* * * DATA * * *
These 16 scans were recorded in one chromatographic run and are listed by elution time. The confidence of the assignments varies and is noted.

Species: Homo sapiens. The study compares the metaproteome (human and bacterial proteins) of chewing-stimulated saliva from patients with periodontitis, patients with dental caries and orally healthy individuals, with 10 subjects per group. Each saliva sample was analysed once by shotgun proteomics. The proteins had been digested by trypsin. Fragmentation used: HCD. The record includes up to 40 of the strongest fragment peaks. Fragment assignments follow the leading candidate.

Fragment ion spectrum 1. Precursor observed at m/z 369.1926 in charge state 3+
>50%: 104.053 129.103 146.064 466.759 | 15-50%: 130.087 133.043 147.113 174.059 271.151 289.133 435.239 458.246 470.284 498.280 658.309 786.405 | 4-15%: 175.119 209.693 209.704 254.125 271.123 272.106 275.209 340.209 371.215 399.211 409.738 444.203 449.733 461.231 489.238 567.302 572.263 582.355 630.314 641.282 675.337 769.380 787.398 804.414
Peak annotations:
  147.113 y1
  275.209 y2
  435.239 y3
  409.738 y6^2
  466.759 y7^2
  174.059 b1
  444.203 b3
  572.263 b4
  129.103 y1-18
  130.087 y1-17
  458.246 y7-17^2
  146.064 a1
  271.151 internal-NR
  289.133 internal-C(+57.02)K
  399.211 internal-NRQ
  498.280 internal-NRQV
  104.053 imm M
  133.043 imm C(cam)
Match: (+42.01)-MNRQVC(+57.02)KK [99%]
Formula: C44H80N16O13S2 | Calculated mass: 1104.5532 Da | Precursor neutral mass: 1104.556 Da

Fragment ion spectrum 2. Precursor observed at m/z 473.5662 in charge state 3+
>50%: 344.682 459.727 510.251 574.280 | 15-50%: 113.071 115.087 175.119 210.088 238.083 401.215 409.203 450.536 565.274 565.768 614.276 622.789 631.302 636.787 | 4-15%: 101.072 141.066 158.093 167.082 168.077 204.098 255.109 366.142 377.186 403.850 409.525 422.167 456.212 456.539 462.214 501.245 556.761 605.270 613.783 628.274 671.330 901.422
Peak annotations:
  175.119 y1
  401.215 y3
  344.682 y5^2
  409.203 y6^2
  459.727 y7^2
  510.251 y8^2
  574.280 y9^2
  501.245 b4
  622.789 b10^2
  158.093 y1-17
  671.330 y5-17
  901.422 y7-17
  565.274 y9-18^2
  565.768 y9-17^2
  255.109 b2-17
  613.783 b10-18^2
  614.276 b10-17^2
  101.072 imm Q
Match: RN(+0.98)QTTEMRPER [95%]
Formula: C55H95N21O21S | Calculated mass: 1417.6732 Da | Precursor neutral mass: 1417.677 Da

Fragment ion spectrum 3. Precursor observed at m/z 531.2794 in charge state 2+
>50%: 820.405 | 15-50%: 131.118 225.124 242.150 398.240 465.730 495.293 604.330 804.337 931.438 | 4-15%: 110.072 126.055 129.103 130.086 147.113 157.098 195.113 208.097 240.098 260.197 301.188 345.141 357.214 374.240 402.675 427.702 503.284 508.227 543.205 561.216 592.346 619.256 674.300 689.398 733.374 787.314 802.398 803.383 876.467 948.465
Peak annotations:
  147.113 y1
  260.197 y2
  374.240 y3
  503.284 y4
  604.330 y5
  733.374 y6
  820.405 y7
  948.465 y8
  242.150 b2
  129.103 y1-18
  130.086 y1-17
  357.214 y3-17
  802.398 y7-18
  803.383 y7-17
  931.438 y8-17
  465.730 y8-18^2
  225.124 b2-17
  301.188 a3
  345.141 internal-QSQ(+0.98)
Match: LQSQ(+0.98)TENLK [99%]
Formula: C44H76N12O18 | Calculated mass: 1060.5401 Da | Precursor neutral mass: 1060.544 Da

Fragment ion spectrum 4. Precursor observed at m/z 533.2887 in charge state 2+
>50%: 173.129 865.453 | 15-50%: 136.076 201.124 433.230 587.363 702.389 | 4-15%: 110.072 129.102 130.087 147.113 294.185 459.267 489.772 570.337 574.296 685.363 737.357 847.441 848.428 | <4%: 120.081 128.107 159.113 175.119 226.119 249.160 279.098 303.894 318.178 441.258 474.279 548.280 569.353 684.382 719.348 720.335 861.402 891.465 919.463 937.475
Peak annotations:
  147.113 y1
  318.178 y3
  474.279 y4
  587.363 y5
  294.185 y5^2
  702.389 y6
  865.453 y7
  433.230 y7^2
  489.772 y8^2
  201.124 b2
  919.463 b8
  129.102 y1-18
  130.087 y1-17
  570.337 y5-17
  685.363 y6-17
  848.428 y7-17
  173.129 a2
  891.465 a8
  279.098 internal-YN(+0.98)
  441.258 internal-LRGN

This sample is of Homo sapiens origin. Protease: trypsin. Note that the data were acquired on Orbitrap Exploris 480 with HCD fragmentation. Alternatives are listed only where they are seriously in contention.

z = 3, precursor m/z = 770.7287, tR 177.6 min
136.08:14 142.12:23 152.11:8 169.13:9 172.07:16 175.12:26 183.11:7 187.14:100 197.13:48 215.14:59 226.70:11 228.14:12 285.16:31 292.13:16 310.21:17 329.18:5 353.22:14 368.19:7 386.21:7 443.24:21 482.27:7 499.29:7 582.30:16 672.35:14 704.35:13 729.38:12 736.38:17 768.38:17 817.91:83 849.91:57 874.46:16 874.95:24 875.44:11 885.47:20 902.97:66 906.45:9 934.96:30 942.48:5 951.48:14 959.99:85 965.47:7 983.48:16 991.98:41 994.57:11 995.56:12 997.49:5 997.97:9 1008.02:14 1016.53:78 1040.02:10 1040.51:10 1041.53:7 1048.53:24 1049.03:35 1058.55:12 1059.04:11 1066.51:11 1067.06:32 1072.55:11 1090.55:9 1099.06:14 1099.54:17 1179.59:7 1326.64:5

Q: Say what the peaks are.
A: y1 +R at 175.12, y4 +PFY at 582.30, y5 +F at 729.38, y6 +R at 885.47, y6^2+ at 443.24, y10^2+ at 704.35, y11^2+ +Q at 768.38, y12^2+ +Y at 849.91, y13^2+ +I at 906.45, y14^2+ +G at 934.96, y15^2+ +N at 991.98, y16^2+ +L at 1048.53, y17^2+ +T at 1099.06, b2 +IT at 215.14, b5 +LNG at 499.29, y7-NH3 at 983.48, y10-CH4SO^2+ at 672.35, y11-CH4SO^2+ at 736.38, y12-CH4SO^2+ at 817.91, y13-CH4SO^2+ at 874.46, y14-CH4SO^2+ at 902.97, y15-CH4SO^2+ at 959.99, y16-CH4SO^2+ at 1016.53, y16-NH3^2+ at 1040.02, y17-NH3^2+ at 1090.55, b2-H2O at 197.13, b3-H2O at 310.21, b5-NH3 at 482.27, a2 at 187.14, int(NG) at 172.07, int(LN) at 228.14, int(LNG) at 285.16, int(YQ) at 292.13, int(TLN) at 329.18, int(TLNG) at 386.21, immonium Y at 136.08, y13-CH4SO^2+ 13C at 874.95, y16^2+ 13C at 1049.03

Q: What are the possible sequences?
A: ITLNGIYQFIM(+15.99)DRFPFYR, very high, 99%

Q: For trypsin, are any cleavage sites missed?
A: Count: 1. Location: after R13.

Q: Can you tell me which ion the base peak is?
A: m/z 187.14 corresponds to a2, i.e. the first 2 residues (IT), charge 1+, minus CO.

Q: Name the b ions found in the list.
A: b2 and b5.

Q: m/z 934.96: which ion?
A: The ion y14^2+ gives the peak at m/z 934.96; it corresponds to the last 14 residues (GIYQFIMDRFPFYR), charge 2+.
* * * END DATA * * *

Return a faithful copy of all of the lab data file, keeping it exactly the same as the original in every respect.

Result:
These 16 scans were recorded in one chromatographic run and are listed by elution time. The confidence of the assignments varies and is noted.

Species: Homo sapiens. The study compares the metaproteome (human and bacterial proteins) of chewing-stimulated saliva from patients with periodontitis, patients with dental caries and orally healthy individuals, with 10 subjects per group. Each saliva sample was analysed once by shotgun proteomics. The proteins had been digested by trypsin. Fragmentation used: HCD. The record includes up to 40 of the strongest fragment peaks. Fragment assignments follow the leading candidate.

Fragment ion spectrum 1. Precursor observed at m/z 369.1926 in charge state 3+
>50%: 104.053 129.103 146.064 466.759 | 15-50%: 130.087 133.043 147.113 174.059 271.151 289.133 435.239 458.246 470.284 498.280 658.309 786.405 | 4-15%: 175.119 209.693 209.704 254.125 271.123 272.106 275.209 340.209 371.215 399.211 409.738 444.203 449.733 461.231 489.238 567.302 572.263 582.355 630.314 641.282 675.337 769.380 787.398 804.414
Peak annotations:
  147.113 y1
  275.209 y2
  435.239 y3
  409.738 y6^2
  466.759 y7^2
  174.059 b1
  444.203 b3
  572.263 b4
  129.103 y1-18
  130.087 y1-17
  458.246 y7-17^2
  146.064 a1
  271.151 internal-NR
  289.133 internal-C(+57.02)K
  399.211 internal-NRQ
  498.280 internal-NRQV
  104.053 imm M
  133.043 imm C(cam)
Match: (+42.01)-MNRQVC(+57.02)KK [99%]
Formula: C44H80N16O13S2 | Calculated mass: 1104.5532 Da | Precursor neutral mass: 1104.556 Da

Fragment ion spectrum 2. Precursor observed at m/z 473.5662 in charge state 3+
>50%: 344.682 459.727 510.251 574.280 | 15-50%: 113.071 115.087 175.119 210.088 238.083 401.215 409.203 450.536 565.274 565.768 614.276 622.789 631.302 636.787 | 4-15%: 101.072 141.066 158.093 167.082 168.077 204.098 255.109 366.142 377.186 403.850 409.525 422.167 456.212 456.539 462.214 501.245 556.761 605.270 613.783 628.274 671.330 901.422
Peak annotations:
  175.119 y1
  401.215 y3
  344.682 y5^2
  409.203 y6^2
  459.727 y7^2
  510.251 y8^2
  574.280 y9^2
  501.245 b4
  622.789 b10^2
  158.093 y1-17
  671.330 y5-17
  901.422 y7-17
  565.274 y9-18^2
  565.768 y9-17^2
  255.109 b2-17
  613.783 b10-18^2
  614.276 b10-17^2
  101.072 imm Q
Match: RN(+0.98)QTTEMRPER [95%]
Formula: C55H95N21O21S | Calculated mass: 1417.6732 Da | Precursor neutral mass: 1417.677 Da

Fragment ion spectrum 3. Precursor observed at m/z 531.2794 in charge state 2+
>50%: 820.405 | 15-50%: 131.118 225.124 242.150 398.240 465.730 495.293 604.330 804.337 931.438 | 4-15%: 110.072 126.055 129.103 130.086 147.113 157.098 195.113 208.097 240.098 260.197 301.188 345.141 357.214 374.240 402.675 427.702 503.284 508.227 543.205 561.216 592.346 619.256 674.300 689.398 733.374 787.314 802.398 803.383 876.467 948.465
Peak annotations:
  147.113 y1
  260.197 y2
  374.240 y3
  503.284 y4
  604.330 y5
  733.374 y6
  820.405 y7
  948.465 y8
  242.150 b2
  129.103 y1-18
  130.086 y1-17
  357.214 y3-17
  802.398 y7-18
  803.383 y7-17
  931.438 y8-17
  465.730 y8-18^2
  225.124 b2-17
  301.188 a3
  345.141 internal-QSQ(+0.98)
Match: LQSQ(+0.98)TENLK [99%]
Formula: C44H76N12O18 | Calculated mass: 1060.5401 Da | Precursor neutral mass: 1060.544 Da

Fragment ion spectrum 4. Precursor observed at m/z 533.2887 in charge state 2+
>50%: 173.129 865.453 | 15-50%: 136.076 201.124 433.230 587.363 702.389 | 4-15%: 110.072 129.102 130.087 147.113 294.185 459.267 489.772 570.337 574.296 685.363 737.357 847.441 848.428 | <4%: 120.081 128.107 159.113 175.119 226.119 249.160 279.098 303.894 318.178 441.258 474.279 548.280 569.353 684.382 719.348 720.335 861.402 891.465 919.463 937.475
Peak annotations:
  147.113 y1
  318.178 y3
  474.279 y4
  587.363 y5
  294.185 y5^2
  702.389 y6
  865.453 y7
  433.230 y7^2
  489.772 y8^2
  201.124 b2
  919.463 b8
  129.102 y1-18
  130.087 y1-17
  570.337 y5-17
  685.363 y6-17
  848.428 y7-17
  173.129 a2
  891.465 a8
  279.098 internal-YN(+0.98)
  441.258 internal-LRGN

This sample is of Homo sapiens origin. Protease: trypsin. Note that the data were acquired on Orbitrap Exploris 480 with HCD fragmentation. Alternatives are listed only where they are seriously in contention.

z = 3, precursor m/z = 770.7287, tR 177.6 min
136.08:14 142.12:23 152.11:8 169.13:9 172.07:16 175.12:26 183.11:7 187.14:100 197.13:48 215.14:59 226.70:11 228.14:12 285.16:31 292.13:16 310.21:17 329.18:5 353.22:14 368.19:7 386.21:7 443.24:21 482.27:7 499.29:7 582.30:16 672.35:14 704.35:13 729.38:12 736.38:17 768.38:17 817.91:83 849.91:57 874.46:16 874.95:24 875.44:11 885.47:20 902.97:66 906.45:9 934.96:30 942.48:5 951.48:14 959.99:85 965.47:7 983.48:16 991.98:41 994.57:11 995.56:12 997.49:5 997.97:9 1008.02:14 1016.53:78 1040.02:10 1040.51:10 1041.53:7 1048.53:24 1049.03:35 1058.55:12 1059.04:11 1066.51:11 1067.06:32 1072.55:11 1090.55:9 1099.06:14 1099.54:17 1179.59:7 1326.64:5

Q: Say what the peaks are.
A: y1 +R at 175.12, y4 +PFY at 582.30, y5 +F at 729.38, y6 +R at 885.47, y6^2+ at 443.24, y10^2+ at 704.35, y11^2+ +Q at 768.38, y12^2+ +Y at 849.91, y13^2+ +I at 906.45, y14^2+ +G at 934.96, y15^2+ +N at 991.98, y16^2+ +L at 1048.53, y17^2+ +T at 1099.06, b2 +IT at 215.14, b5 +LNG at 499.29, y7-NH3 at 983.48, y10-CH4SO^2+ at 672.35, y11-CH4SO^2+ at 736.38, y12-CH4SO^2+ at 817.91, y13-CH4SO^2+ at 874.46, y14-CH4SO^2+ at 902.97, y15-CH4SO^2+ at 959.99, y16-CH4SO^2+ at 1016.53, y16-NH3^2+ at 1040.02, y17-NH3^2+ at 1090.55, b2-H2O at 197.13, b3-H2O at 310.21, b5-NH3 at 482.27, a2 at 187.14, int(NG) at 172.07, int(LN) at 228.14, int(LNG) at 285.16, int(YQ) at 292.13, int(TLN) at 329.18, int(TLNG) at 386.21, immonium Y at 136.08, y13-CH4SO^2+ 13C at 874.95, y16^2+ 13C at 1049.03

Q: What are the possible sequences?
A: ITLNGIYQFIM(+15.99)DRFPFYR, very high, 99%

Q: For trypsin, are any cleavage sites missed?
A: Count: 1. Location: after R13.

Q: Can you tell me which ion the base peak is?
A: m/z 187.14 corresponds to a2, i.e. the first 2 residues (IT), charge 1+, minus CO.

Q: Name the b ions found in the list.
A: b2 and b5.

Q: m/z 934.96: which ion?
A: The ion y14^2+ gives the peak at m/z 934.96; it corresponds to the last 14 residues (GIYQFIMDRFPFYR), charge 2+.